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Publication numberUS5116805 A
Publication typeGrant
Application numberUS 07/555,735
Publication dateMay 26, 1992
Filing dateJul 23, 1990
Priority dateJul 21, 1989
Fee statusLapsed
Also published asDE69022319D1, DE69022319T2, EP0409526A2, EP0409526A3, EP0409526B1
Publication number07555735, 555735, US 5116805 A, US 5116805A, US-A-5116805, US5116805 A, US5116805A
InventorsJohn A. Pope, Roger N. Barker, Richard A. Hann
Original AssigneeImperial Chemical Industries Plc
Export CitationBiBTeX, EndNote, RefMan
External Links: USPTO, USPTO Assignment, Espacenet
Thermal transfer receiver
US 5116805 A
Abstract
A thermal transfer receiver sheet with improved handling properties comprises a sheet-like dielectric substrate supporting a receiver coat of dye-receptive material on one side, characterized in that there are antistatic treatments provided on both sides of the dielectric substrate, such treatments being sufficient on each side to reduce the surface resistivity to less than 11013 Ω/square. The side of the substrate remote from the receiver layer suitably has an antistatic backcoat for reducing the surface resistivity on that side, and the use of a textured surface provided by particulate materials either in the antistatic backcoat or in a further backcoat overlying the antistatic backcoat, may further improve the handling properties.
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Claims(15)
We claim:
1. A receiver sheet for dye-diffusion thermal transfer printing comprises a dielectric substrate supporting a receiver coat of dye-receptive material on one side, characterised in that there are antistatic coatings provided on both sides of the dielectric substrate, such coatings being sufficient on each side to reduce the surface resistivity to less than 11013 Ω/square.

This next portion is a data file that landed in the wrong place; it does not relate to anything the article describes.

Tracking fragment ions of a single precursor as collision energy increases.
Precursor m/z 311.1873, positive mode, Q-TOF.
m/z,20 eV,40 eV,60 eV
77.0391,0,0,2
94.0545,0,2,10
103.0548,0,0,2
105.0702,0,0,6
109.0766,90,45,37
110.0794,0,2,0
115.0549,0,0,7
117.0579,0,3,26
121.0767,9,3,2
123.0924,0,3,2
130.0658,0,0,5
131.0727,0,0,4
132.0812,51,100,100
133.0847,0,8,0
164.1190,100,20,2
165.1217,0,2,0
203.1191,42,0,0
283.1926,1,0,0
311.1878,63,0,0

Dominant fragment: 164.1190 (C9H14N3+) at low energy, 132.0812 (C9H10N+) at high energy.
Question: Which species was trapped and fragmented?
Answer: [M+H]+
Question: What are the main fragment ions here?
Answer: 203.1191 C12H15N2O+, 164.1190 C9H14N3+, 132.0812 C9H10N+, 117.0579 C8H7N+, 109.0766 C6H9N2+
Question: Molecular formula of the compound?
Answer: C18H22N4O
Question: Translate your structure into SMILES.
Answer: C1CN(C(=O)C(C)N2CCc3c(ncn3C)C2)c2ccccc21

2. A receiver sheet as claimed in claim 1, characterised in that to provide the antistatic coating on the side of the substrate remote from the receiver coat, it has an antistatic backcoat comprising
(a) a thermoset cross-linked polymer matrix stable to elevated temperatures of at least 150 C., and
(b) an antistatic agent sufficient to reduce the surface resistivity to less than 11013 Ω/square.
3. A receiver sheet as claimed in claim 2, characterised in that the thermoset cross-linked polymer matrix is the reaction product of an organic solvent-soluble, thermoplastic polymeric material having a plurality of reactive hydroxyl groups per molecule, and a crosslinking agent reactive with the hydroxyl groups of the thermoplastic polymer, the functionality of one of the polymer and cross-linking agent being at least 2, and the functionality of the other being at least 3, thereby to produce a multi-crosslinked polymer matrix.
4. A receiver sheet as claimed in claim 3, characterised in that the crosslinking agent is a polyfunctional N-(alkoxymethyl) amine resin having at least three alkoxymethyl groups per molecule which are available to react with the hydroxyl groups, thereby to provide its polyfunctionality.
5. A receiver sheet as claimed in claim 4, characterised in that the crosslinking agent is a hexamethoxymethylmelamine.
6. A receiver sheet as claimed in claim 2, characterised in that the antistatic backcoat comprises the thermoset cross-linked polymer matrix doped with an alkali metal salt as the antistatic agent.
7. A receiver sheet as claimed in claim 6, characterised in that the alkali metal is lithium,
8. A receiver sheet as claimed in claim 7, characterised in that the lithium salts include salts of organic acids.
9. A receiver sheet as claimed in claim 1, characterised in that it has an exposed backcoat surface which is textured, this textured backcoat being provided by a layer of inert particulate material within the size range 2 to 10 μm in diameter, embedded in a thermoset cross-linked polymer matrix stable to elevated temperatures of at least 150 C.
10. A receiver sheet as claimed in claim 9, characterised in that the particulate material comprises a mixture of small and large particles, at least 90% of the particles being within the size ranges 2-3 μm and 5-7 μm, with the particles distributed between the two size ranges according to a ratio within the range 1:2 to 1:5.
11. A receiver sheet as claimed in claim 9, characterised in that it has a plurality of backcoats comprising the textured backcoat and the antistatic backcoat as separately applied coatings, with the antistatic backcoat underlying the textured backcoat containing the inert particles.